Article

Erik van Vulpen
Erik van Vulpen 24 September 2015
Categories Data & Analytics

Digital Analytic 2015 Melbourne

How to get human insights out of digital metrics if "all models are wrong and only some are useful"?

Digital Analytics Melbourne: 13 excellent speakers in a day, virtually every angle covered to lift any data analyst to a higher level, with Lawrence Leung, “most noticeable for being of Asian descent yet able to grow facial hair” as a perfect MC. It’s been a really, really good day.


One thread throughout the day was the imperfectness of whatever model is applied: “All models are wrong, some models are useful”.

I would pose that the challenge for digital data is not only to provide a good proxy model of consumer behaviour, but to turn digital data into real human insight.

Authenticity of communications, speaking to “people” or even better to ‘persons’ is the best way to achieve click throughs, engagement and resonance – it requires real insight. Also, because these real human insights provide a common understanding of the target groups, based on which each individual in a company can act in sync. The social media team, the marketing team, the customer service team or the analytic team; A common consumer understanding keeps a brand together.

For that reason one of my favourites of the day – must have been Tim Wilson, with the topic: Digging for buried Analytics Treasures.

Unlike the title of his talk suggests, he didn’t delve into technical possibilities of Google Analytics, or, in tips and tricks. He went upstream. He provided a practical way of hypotheses driven analysis:

The formula which he proposed not only states the hypothesis but also its potential impact when verified:

I believe …..(some idea)…..
If am right, then  (some action).

 

This is in effect “Starting with the End in Mind”.


It offers a great opportunity to bring in the “Human”. e.g., I believe that we’re attracting mostly price sensitive buyers. If I am right, we may have to review our value proposition.

This way of starting the problem solving process, also helps to realise that digital is but one source of human data and may need to work together with other sources. Formulating hypotheses may raise questions that cannot be answered with digital data alone.

Hypothesis development is hard to do well, McKinsey does it well and has probably set the bar for this approach, but for instance very few traditional consumer research agencies actually practice this approach. Clients often don’t invest the time in it either: “Didn’t I give you the questions I want answered?” which is clearly not the same. Ironically, clients will spent tons of time once the results are in, dicing and slicing to find what they’re looking for.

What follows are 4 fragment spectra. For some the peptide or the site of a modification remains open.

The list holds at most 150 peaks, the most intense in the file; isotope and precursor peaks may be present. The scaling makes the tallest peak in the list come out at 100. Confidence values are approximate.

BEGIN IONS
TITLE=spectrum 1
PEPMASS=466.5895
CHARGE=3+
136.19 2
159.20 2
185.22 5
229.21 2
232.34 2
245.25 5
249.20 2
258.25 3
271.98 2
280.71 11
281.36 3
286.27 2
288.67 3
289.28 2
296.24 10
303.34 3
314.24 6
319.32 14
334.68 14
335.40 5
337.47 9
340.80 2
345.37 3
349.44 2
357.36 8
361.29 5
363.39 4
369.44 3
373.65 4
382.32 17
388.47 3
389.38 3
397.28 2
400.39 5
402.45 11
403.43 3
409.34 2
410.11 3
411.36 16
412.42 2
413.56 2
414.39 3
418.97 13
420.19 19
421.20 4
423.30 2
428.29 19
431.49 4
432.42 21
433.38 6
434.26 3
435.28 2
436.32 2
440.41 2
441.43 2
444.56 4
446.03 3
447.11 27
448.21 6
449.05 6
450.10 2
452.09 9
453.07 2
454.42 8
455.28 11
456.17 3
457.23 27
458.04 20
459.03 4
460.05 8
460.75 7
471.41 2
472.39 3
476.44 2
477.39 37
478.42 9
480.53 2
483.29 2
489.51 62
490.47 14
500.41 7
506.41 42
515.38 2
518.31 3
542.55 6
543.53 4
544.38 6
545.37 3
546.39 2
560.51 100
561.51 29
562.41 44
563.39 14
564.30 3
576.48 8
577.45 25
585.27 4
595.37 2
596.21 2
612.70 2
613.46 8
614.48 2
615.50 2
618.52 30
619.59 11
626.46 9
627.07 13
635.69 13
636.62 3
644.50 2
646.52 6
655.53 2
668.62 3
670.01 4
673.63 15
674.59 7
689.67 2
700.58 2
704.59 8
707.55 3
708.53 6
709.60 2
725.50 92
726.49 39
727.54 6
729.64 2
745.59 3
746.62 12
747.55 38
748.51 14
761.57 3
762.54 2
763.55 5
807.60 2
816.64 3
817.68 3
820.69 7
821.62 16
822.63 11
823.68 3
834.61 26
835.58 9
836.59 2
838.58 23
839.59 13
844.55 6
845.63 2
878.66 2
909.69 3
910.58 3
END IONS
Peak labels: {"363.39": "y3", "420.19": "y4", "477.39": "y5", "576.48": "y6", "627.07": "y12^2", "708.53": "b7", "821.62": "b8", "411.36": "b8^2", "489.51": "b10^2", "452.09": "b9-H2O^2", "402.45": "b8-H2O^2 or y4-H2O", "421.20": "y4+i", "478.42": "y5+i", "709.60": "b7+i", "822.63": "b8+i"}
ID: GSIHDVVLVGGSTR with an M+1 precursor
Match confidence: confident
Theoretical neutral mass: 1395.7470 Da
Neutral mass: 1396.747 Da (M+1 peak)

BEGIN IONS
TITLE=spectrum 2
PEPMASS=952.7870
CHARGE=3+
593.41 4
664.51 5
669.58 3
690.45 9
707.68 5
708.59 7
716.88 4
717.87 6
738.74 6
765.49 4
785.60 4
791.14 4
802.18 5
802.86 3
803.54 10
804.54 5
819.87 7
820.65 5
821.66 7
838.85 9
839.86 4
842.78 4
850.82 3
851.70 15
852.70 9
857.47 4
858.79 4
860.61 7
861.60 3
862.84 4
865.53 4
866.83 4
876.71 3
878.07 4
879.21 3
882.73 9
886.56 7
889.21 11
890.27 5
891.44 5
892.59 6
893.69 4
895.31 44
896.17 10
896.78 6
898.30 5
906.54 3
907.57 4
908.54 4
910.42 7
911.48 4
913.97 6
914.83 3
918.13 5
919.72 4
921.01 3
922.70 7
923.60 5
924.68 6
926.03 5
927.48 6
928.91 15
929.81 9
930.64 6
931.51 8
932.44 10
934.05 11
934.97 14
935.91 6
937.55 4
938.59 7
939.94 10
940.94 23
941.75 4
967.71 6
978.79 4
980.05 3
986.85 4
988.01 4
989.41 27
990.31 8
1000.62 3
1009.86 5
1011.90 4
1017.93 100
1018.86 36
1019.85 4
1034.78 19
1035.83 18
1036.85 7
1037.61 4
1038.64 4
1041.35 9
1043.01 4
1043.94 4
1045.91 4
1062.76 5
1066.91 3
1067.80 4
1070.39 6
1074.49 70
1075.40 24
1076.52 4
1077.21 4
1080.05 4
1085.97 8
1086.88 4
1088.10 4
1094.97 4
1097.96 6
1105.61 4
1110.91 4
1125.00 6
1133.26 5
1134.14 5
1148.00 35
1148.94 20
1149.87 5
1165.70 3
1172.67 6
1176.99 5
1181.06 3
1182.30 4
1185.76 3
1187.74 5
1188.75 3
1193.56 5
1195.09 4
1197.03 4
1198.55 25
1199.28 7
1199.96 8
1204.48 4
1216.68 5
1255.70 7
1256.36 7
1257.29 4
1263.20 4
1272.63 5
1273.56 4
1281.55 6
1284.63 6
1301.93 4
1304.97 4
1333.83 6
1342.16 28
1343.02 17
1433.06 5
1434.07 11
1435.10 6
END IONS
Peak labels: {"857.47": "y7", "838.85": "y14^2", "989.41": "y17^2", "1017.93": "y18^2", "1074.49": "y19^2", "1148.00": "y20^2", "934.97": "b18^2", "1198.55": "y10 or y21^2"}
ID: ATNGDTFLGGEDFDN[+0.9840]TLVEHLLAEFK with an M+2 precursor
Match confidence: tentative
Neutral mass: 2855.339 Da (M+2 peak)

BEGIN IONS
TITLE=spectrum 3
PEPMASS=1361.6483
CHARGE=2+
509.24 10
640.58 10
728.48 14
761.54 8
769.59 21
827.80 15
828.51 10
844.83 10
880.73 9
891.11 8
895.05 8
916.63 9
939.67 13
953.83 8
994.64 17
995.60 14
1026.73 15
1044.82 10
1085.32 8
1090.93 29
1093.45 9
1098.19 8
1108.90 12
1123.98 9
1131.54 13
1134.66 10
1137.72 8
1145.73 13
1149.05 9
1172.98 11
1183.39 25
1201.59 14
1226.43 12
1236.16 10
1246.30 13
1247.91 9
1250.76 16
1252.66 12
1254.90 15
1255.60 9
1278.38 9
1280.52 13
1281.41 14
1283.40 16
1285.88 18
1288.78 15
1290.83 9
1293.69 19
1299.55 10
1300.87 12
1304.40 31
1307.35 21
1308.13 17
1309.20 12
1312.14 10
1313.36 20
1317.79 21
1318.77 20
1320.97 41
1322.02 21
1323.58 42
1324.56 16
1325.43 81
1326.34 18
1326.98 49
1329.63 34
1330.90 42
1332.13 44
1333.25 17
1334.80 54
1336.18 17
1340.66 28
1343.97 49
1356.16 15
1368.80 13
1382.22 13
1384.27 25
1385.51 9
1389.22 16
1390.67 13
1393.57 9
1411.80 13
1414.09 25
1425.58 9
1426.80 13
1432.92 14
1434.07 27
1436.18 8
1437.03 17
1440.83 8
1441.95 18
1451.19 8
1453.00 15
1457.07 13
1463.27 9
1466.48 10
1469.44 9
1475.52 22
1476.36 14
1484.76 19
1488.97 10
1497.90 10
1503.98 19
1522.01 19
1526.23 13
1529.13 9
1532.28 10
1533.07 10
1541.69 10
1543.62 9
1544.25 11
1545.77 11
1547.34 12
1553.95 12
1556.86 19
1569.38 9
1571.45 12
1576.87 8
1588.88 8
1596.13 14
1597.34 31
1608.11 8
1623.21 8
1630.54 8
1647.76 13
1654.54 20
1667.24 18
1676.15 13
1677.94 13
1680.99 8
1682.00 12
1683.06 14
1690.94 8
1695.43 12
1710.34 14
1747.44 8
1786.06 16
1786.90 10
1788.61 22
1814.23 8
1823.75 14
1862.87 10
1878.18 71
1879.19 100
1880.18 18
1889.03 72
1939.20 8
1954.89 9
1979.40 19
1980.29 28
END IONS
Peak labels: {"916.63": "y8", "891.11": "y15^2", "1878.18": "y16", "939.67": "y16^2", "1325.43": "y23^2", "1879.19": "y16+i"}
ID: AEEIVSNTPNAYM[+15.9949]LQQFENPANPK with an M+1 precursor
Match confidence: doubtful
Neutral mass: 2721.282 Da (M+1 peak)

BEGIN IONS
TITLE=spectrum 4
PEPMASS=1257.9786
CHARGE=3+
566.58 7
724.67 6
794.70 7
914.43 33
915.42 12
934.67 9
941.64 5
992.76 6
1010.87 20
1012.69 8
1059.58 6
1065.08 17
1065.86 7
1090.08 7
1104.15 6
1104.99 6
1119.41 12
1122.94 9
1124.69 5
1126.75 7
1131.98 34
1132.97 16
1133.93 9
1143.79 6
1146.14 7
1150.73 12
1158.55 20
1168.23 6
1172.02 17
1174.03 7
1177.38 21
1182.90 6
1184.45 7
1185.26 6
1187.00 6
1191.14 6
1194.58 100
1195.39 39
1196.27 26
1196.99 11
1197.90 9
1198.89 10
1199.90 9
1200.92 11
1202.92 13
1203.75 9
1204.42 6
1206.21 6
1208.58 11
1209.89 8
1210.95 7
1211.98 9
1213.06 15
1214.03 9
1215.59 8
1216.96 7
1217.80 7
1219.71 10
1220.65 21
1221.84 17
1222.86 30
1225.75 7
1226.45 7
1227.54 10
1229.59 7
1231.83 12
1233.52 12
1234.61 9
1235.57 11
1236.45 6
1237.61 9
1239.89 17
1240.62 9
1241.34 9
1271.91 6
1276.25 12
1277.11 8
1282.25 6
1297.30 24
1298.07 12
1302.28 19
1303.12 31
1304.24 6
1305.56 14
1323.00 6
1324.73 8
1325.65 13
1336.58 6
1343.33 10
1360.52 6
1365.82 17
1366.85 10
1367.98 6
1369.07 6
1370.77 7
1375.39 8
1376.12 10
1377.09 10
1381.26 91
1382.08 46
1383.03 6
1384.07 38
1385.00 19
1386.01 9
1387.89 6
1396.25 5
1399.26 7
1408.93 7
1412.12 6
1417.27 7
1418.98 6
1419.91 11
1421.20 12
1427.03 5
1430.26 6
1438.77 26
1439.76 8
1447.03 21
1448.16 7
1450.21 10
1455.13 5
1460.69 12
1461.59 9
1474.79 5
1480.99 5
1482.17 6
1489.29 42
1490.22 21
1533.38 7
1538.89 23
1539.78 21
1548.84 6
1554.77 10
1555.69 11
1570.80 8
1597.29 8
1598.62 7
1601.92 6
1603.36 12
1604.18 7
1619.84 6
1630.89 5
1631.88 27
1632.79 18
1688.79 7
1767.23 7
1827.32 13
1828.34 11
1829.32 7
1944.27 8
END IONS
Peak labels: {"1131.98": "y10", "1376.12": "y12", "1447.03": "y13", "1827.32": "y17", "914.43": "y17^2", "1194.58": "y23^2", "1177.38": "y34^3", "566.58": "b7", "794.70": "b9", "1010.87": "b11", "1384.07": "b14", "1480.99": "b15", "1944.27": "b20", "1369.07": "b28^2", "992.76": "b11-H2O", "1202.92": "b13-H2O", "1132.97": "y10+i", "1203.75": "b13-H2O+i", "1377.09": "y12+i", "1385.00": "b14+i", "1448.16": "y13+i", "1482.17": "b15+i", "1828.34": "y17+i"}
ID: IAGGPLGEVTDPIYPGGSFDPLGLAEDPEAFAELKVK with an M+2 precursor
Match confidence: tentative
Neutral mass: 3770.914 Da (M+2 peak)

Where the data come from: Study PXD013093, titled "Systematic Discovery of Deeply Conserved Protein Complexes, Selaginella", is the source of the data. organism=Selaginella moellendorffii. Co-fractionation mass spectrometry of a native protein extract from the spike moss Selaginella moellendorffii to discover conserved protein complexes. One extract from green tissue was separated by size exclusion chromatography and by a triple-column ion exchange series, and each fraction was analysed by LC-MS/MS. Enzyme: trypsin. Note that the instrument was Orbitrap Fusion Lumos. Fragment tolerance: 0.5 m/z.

(Here is a template that Tim Wilson has kindly provided via Twitter)

 

Framework For Omni-Channel Consumer Behaviour


Carey Wilkens
offered a very useful model for looking at modern consumer behaviour, as modern consumers do not fit well in funnels, such as awareness, consideration, preference and purchase.

So, she proposed to look at consumers in the below lifecycle metrics, placed in a circle:

  • Discover
  • Investigate
  • Favour (including the payment) and
  • Engage (which includes recommending)


From any stage in the cycle, consumer may go to “Favour” – in order to drive revenues. These lifecyle data can consequently be aligned with business objectives. 


This is another great step forward to bring back human colours into the digital data analysis.


The Why?


Digital can explain the “what” better and better, even though much of the conference dealt with the challenges just to gather a set of data that accurately captures the “what”.


To mention just two quotes: “If you’re not thinking about how to keep your data clean from the beginning you’re f*_@3d!. And: “Are you sure that the week starts Sunday midnight in all of your data sources?”


‘The why’ holds the real learning; It has some longevity and cross applications. Once the ‘why’ is clear, lessons learned can be applied elsewhere - not only in digital platforms, but also in other forms of engagement. This helps to build that common understanding of the target consumer, a common culture so that each individual intuitively acts in sync with the rest.


Good UX design will provide those true colours, just as good marketing campaigns are based on an in depth understanding of  how people actually make their purchase decision and it is up to the digital data-analysts to provide, not just the performance data, but, as Tim argues, the verification of the hypotheses and assumptions about human behaviour: the tangible results of those true colours.


Let me put Tim’s method in practice:

I believe that, to get ‘truer’ models for consumer behaviour, we will see an unlikely blend emerge of anthropologists, psychologists, sociologists, statisticians and data analysts. As ’machine learning’ and data analysts are growing evermore sophisticated, the focus of the analysis will shift from the "technical" challenges, back to the “human” challenges.

The company that understands its customers’ true colours, and is able to respond accordingly, will win. So nothing really changes - except this is now happens at the speed of light at unprecedented scale.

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